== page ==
R (Children: Control of Court Documents) [2021] EWCA Civ 162

In an order made after a fact-finding hearing in care proceedings Jones J directed: “R” should not be provided with a physical copy of the judgment or of written submissions made but should instead receive a summary of the findings and a redacted version of the judgment with explicit sexual references removed.

The order was made under “extreme circumstances” [2] whereby R, the adult brother who intervened in care proceedings relating to his two sisters, was found to be a “predatory paedophile” who had raped his sister. The trial Judge therefore made the above order “to protect the children from sensitive information including allegations of sexual abuse being misused or potentially being circulated amongst paedophiles within the prison”[5].  The trial Judge recognised, using the words of Munby J in Re B, that it “is an exceptional course to restrict a litigant’s access to documents”.  The judge then accepted the burden to restrict disclosure is a heavy one [20] and stated there is “obviously a legitimate public interest in protecting the children…from details of what has occurred from becoming widely shared”, particularly where such distribution was for “sexual gratification”, amounting to “degrading treatment” contrary to their Article 3 rights [20].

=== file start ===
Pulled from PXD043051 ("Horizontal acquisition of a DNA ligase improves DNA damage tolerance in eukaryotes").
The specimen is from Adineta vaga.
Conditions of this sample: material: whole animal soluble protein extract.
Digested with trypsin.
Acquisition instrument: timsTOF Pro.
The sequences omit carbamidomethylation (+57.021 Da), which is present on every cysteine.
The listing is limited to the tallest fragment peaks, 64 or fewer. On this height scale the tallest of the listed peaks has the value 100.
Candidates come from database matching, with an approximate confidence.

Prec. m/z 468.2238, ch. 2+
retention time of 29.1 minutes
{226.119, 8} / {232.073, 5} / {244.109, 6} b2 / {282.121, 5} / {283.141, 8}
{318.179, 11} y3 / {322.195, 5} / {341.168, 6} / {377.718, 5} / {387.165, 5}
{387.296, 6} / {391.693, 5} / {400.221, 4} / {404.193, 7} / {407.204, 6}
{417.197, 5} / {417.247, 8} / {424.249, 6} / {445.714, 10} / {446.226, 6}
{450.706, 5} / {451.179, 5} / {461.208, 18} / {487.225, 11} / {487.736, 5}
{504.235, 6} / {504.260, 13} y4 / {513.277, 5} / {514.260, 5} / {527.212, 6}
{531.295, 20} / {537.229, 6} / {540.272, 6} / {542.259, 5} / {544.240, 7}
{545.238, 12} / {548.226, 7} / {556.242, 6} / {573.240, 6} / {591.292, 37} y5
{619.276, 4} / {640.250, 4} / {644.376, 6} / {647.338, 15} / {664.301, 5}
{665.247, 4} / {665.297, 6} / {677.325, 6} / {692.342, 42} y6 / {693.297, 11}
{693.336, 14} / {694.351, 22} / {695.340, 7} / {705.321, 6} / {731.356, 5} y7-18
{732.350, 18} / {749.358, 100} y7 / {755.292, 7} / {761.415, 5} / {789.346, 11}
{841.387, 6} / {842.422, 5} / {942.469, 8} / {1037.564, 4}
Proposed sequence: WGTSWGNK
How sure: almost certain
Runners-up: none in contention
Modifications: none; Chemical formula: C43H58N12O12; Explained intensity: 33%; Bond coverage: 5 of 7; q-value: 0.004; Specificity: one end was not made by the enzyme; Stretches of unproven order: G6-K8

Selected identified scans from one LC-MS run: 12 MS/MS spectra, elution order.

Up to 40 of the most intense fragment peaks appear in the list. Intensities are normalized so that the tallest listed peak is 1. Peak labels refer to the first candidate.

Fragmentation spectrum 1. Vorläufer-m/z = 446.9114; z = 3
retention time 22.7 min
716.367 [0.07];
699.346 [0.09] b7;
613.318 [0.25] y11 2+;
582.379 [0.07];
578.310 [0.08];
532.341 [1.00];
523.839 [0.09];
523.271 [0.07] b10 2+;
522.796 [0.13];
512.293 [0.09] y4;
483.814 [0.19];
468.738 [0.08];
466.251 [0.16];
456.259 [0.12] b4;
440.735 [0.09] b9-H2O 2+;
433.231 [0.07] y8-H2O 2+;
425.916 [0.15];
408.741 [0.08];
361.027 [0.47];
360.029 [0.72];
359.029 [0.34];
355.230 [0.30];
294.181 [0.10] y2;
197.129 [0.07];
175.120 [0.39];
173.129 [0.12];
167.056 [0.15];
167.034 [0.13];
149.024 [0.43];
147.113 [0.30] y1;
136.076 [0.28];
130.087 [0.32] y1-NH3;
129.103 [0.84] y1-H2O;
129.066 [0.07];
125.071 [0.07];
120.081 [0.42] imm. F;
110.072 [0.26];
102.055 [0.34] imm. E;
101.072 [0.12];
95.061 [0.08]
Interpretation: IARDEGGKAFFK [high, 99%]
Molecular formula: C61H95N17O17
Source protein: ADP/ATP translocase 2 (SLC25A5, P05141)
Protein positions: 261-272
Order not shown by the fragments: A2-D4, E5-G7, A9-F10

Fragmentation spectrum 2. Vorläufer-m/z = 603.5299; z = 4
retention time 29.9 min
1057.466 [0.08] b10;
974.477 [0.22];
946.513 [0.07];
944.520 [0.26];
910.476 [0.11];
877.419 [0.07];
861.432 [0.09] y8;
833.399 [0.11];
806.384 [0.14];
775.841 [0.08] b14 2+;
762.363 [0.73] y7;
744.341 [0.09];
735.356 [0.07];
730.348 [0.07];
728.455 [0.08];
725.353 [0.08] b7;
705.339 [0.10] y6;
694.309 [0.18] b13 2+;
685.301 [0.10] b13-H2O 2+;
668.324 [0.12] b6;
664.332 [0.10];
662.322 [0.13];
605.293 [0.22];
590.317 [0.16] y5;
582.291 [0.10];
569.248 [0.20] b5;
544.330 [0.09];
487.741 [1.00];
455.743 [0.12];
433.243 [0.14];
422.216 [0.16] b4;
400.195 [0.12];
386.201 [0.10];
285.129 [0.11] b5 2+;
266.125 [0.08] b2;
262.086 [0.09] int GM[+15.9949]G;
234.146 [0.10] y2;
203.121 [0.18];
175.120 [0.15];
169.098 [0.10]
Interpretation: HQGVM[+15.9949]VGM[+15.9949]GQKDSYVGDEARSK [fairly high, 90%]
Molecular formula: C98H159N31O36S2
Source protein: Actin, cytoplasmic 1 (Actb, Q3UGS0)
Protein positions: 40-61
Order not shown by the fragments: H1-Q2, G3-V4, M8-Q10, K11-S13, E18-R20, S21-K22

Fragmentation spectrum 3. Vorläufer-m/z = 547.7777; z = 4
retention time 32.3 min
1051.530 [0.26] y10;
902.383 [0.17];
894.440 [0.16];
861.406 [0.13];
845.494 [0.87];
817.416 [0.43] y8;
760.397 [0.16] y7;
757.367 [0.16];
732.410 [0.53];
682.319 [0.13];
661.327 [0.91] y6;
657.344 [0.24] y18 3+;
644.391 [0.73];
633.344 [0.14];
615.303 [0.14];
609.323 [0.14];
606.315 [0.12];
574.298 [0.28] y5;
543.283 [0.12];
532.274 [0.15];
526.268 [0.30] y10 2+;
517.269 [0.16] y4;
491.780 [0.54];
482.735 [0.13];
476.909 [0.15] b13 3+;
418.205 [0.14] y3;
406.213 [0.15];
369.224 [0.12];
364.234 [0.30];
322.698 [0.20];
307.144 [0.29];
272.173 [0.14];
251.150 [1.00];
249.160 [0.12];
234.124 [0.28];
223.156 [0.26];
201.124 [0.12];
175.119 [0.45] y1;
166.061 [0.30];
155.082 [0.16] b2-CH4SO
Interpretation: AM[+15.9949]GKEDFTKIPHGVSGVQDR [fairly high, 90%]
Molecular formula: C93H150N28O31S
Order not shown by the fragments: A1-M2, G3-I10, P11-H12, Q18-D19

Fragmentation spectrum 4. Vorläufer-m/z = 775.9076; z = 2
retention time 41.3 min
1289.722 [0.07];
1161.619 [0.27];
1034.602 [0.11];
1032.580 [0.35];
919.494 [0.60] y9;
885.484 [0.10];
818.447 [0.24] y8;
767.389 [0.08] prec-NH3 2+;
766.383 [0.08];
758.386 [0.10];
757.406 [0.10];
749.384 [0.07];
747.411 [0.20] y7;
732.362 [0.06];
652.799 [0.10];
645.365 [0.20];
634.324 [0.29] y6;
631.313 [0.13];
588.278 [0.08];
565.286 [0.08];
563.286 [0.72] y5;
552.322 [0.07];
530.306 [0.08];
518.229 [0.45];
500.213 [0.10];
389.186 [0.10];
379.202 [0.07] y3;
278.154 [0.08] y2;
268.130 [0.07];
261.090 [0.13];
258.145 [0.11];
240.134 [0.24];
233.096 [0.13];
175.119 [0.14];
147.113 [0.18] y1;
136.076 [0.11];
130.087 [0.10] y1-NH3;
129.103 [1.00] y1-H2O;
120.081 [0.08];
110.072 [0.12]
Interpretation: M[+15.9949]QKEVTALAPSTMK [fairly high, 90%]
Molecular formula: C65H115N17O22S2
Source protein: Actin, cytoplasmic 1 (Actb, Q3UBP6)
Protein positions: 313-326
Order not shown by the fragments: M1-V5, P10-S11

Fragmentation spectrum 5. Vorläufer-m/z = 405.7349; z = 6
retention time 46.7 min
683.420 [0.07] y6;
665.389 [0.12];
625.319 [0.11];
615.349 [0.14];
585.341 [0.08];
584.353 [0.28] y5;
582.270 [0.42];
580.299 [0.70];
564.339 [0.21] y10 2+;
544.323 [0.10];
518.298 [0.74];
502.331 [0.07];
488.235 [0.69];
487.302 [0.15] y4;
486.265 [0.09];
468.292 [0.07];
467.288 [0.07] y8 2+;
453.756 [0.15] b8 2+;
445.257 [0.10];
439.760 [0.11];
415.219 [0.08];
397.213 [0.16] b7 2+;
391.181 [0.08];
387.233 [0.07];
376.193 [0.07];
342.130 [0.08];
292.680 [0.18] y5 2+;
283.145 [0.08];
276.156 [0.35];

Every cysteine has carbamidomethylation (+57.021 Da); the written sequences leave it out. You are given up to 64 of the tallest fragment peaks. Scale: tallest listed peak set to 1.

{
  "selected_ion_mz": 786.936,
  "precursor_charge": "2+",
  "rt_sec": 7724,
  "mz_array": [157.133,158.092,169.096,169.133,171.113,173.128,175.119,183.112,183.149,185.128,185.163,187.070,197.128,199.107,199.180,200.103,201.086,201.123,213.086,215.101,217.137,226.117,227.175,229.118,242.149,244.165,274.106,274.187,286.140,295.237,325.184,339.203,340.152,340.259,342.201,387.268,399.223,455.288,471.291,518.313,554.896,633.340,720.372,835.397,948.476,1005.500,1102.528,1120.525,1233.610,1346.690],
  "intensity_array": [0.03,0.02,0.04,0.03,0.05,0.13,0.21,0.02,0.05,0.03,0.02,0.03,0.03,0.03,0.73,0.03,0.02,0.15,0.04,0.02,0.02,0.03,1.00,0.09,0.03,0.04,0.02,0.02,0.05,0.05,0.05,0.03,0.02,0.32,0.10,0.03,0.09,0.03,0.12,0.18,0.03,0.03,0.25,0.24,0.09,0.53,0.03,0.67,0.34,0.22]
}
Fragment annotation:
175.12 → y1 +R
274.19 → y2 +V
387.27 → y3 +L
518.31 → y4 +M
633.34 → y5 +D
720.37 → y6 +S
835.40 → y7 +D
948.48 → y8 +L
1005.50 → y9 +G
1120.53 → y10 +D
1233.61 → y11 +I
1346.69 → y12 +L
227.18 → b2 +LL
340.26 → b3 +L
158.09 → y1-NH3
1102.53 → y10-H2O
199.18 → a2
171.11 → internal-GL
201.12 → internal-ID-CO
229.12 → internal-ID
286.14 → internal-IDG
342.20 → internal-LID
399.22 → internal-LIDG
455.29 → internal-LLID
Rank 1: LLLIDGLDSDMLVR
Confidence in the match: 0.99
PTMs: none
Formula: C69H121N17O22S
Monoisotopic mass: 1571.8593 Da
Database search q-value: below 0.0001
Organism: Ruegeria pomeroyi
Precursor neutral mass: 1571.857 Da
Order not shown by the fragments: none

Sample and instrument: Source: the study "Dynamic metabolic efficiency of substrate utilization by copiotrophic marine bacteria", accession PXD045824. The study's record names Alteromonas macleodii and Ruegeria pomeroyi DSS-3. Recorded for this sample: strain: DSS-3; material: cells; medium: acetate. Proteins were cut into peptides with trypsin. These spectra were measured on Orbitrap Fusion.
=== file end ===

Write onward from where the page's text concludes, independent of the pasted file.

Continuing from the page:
R appealed on several grounds, namely: the Judge had given too much weight to the perceived risks of unlawful dissemination of the material and too little to R’s future need to access material for proceedings in prison, and in any event the court did not have the power to prohibit the disclosure in issue.  Jackson LJ held that the Judge had conducted a “conspicuously careful balancing exercise” which led to a “sound” conclusion [22].  R had been provided with “everything he needs to understand the Judge’s decision” [22].  Jackson LJ highlighted the guidance of Baroness Hale in Re A (Family Proceedings: Disclosure of Information) [2012] at [31-32] when considering a subject’s Article 3 rights. He also stated that a party does not “own documents filed on his behalf so that he cannot be deprived of them” [25].

The full judgment can be accessed here.